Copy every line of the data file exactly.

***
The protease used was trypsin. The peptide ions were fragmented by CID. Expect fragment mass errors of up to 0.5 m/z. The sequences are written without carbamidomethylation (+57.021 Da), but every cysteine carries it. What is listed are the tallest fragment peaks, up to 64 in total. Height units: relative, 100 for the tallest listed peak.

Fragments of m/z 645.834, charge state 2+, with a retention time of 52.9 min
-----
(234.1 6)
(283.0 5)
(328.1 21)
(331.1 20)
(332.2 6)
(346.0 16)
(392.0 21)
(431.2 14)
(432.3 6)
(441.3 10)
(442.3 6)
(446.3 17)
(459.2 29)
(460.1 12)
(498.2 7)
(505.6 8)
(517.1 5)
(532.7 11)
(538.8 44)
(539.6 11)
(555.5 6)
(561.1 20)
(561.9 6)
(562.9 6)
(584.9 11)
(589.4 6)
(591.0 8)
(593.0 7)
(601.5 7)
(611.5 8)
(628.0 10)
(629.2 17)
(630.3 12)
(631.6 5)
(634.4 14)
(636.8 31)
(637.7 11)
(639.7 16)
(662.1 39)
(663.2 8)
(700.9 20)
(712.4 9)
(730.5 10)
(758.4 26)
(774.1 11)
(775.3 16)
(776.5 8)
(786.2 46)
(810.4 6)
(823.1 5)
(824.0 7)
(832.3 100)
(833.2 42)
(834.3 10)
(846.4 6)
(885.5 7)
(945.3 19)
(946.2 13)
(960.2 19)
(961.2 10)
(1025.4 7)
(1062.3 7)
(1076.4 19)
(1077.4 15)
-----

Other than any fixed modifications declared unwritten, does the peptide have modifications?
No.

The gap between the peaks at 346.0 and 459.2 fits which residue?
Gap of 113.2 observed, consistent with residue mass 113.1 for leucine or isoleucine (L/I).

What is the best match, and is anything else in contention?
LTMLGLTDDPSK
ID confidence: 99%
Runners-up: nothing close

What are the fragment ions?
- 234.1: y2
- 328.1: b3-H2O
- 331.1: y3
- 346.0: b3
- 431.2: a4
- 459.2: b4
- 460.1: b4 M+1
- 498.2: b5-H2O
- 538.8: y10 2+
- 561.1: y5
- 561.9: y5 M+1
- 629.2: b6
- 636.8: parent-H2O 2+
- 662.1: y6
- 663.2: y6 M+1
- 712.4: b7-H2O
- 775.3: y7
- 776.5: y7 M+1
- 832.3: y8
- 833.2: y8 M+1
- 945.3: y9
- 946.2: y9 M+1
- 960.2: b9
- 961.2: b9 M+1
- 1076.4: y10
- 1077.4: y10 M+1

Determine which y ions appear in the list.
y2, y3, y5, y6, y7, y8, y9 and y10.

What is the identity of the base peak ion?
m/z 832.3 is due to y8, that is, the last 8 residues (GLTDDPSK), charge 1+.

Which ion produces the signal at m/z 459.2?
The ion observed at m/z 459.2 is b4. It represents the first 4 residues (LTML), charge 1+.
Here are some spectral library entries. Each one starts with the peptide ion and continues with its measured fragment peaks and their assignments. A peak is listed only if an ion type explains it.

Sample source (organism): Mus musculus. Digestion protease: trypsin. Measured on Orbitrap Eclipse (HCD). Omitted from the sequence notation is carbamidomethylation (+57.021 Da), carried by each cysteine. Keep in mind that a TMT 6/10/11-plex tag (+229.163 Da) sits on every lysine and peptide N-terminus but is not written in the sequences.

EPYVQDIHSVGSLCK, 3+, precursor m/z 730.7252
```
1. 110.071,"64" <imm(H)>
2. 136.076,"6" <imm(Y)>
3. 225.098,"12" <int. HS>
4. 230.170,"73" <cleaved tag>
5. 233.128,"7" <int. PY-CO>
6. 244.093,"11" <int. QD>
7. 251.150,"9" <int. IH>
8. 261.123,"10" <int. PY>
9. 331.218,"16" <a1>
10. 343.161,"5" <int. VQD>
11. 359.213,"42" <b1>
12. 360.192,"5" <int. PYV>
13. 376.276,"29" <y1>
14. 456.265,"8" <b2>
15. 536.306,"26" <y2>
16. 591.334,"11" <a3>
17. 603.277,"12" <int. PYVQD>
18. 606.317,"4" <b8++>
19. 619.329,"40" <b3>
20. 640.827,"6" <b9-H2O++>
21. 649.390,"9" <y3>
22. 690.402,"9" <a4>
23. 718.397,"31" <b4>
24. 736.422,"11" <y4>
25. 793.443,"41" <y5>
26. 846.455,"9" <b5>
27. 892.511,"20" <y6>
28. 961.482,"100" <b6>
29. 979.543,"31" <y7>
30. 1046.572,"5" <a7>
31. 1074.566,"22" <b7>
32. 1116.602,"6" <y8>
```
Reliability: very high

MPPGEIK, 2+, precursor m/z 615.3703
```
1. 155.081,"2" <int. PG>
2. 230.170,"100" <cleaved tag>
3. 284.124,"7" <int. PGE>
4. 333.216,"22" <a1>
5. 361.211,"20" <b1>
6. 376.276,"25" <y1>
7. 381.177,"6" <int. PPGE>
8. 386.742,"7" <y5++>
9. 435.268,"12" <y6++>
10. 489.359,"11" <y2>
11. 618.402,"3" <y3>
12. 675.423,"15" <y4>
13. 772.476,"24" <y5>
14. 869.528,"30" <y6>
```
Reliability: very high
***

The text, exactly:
The protease used was trypsin. The peptide ions were fragmented by CID. Expect fragment mass errors of up to 0.5 m/z. The sequences are written without carbamidomethylation (+57.021 Da), but every cysteine carries it. What is listed are the tallest fragment peaks, up to 64 in total. Height units: relative, 100 for the tallest listed peak.

Fragments of m/z 645.834, charge state 2+, with a retention time of 52.9 min
-----
(234.1 6)
(283.0 5)
(328.1 21)
(331.1 20)
(332.2 6)
(346.0 16)
(392.0 21)
(431.2 14)
(432.3 6)
(441.3 10)
(442.3 6)
(446.3 17)
(459.2 29)
(460.1 12)
(498.2 7)
(505.6 8)
(517.1 5)
(532.7 11)
(538.8 44)
(539.6 11)
(555.5 6)
(561.1 20)
(561.9 6)
(562.9 6)
(584.9 11)
(589.4 6)
(591.0 8)
(593.0 7)
(601.5 7)
(611.5 8)
(628.0 10)
(629.2 17)
(630.3 12)
(631.6 5)
(634.4 14)
(636.8 31)
(637.7 11)
(639.7 16)
(662.1 39)
(663.2 8)
(700.9 20)
(712.4 9)
(730.5 10)
(758.4 26)
(774.1 11)
(775.3 16)
(776.5 8)
(786.2 46)
(810.4 6)
(823.1 5)
(824.0 7)
(832.3 100)
(833.2 42)
(834.3 10)
(846.4 6)
(885.5 7)
(945.3 19)
(946.2 13)
(960.2 19)
(961.2 10)
(1025.4 7)
(1062.3 7)
(1076.4 19)
(1077.4 15)
-----

Other than any fixed modifications declared unwritten, does the peptide have modifications?
No.

The gap between the peaks at 346.0 and 459.2 fits which residue?
Gap of 113.2 observed, consistent with residue mass 113.1 for leucine or isoleucine (L/I).

What is the best match, and is anything else in contention?
LTMLGLTDDPSK
ID confidence: 99%
Runners-up: nothing close

What are the fragment ions?
- 234.1: y2
- 328.1: b3-H2O
- 331.1: y3
- 346.0: b3
- 431.2: a4
- 459.2: b4
- 460.1: b4 M+1
- 498.2: b5-H2O
- 538.8: y10 2+
- 561.1: y5
- 561.9: y5 M+1
- 629.2: b6
- 636.8: parent-H2O 2+
- 662.1: y6
- 663.2: y6 M+1
- 712.4: b7-H2O
- 775.3: y7
- 776.5: y7 M+1
- 832.3: y8
- 833.2: y8 M+1
- 945.3: y9
- 946.2: y9 M+1
- 960.2: b9
- 961.2: b9 M+1
- 1076.4: y10
- 1077.4: y10 M+1

Determine which y ions appear in the list.
y2, y3, y5, y6, y7, y8, y9 and y10.

What is the identity of the base peak ion?
m/z 832.3 is due to y8, that is, the last 8 residues (GLTDDPSK), charge 1+.

Which ion produces the signal at m/z 459.2?
The ion observed at m/z 459.2 is b4. It represents the first 4 residues (LTML), charge 1+.
Here are some spectral library entries. Each one starts with the peptide ion and continues with its measured fragment peaks and their assignments. A peak is listed only if an ion type explains it.

Sample source (organism): Mus musculus. Digestion protease: trypsin. Measured on Orbitrap Eclipse (HCD). Omitted from the sequence notation is carbamidomethylation (+57.021 Da), carried by each cysteine. Keep in mind that a TMT 6/10/11-plex tag (+229.163 Da) sits on every lysine and peptide N-terminus but is not written in the sequences.

EPYVQDIHSVGSLCK, 3+, precursor m/z 730.7252
```
1. 110.071,"64" <imm(H)>
2. 136.076,"6" <imm(Y)>
3. 225.098,"12" <int. HS>
4. 230.170,"73" <cleaved tag>
5. 233.128,"7" <int. PY-CO>
6. 244.093,"11" <int. QD>
7. 251.150,"9" <int. IH>
8. 261.123,"10" <int. PY>
9. 331.218,"16" <a1>
10. 343.161,"5" <int. VQD>
11. 359.213,"42" <b1>
12. 360.192,"5" <int. PYV>
13. 376.276,"29" <y1>
14. 456.265,"8" <b2>
15. 536.306,"26" <y2>
16. 591.334,"11" <a3>
17. 603.277,"12" <int. PYVQD>
18. 606.317,"4" <b8++>
19. 619.329,"40" <b3>
20. 640.827,"6" <b9-H2O++>
21. 649.390,"9" <y3>
22. 690.402,"9" <a4>
23. 718.397,"31" <b4>
24. 736.422,"11" <y4>
25. 793.443,"41" <y5>
26. 846.455,"9" <b5>
27. 892.511,"20" <y6>
28. 961.482,"100" <b6>
29. 979.543,"31" <y7>
30. 1046.572,"5" <a7>
31. 1074.566,"22" <b7>
32. 1116.602,"6" <y8>
```
Reliability: very high

MPPGEIK, 2+, precursor m/z 615.3703
```
1. 155.081,"2" <int. PG>
2. 230.170,"100" <cleaved tag>
3. 284.124,"7" <int. PGE>
4. 333.216,"22" <a1>
5. 361.211,"20" <b1>
6. 376.276,"25" <y1>
7. 381.177,"6" <int. PPGE>
8. 386.742,"7" <y5++>
9. 435.268,"12" <y6++>
10. 489.359,"11" <y2>
11. 618.402,"3" <y3>
12. 675.423,"15" <y4>
13. 772.476,"24" <y5>
14. 869.528,"30" <y6>
```
Reliability: very high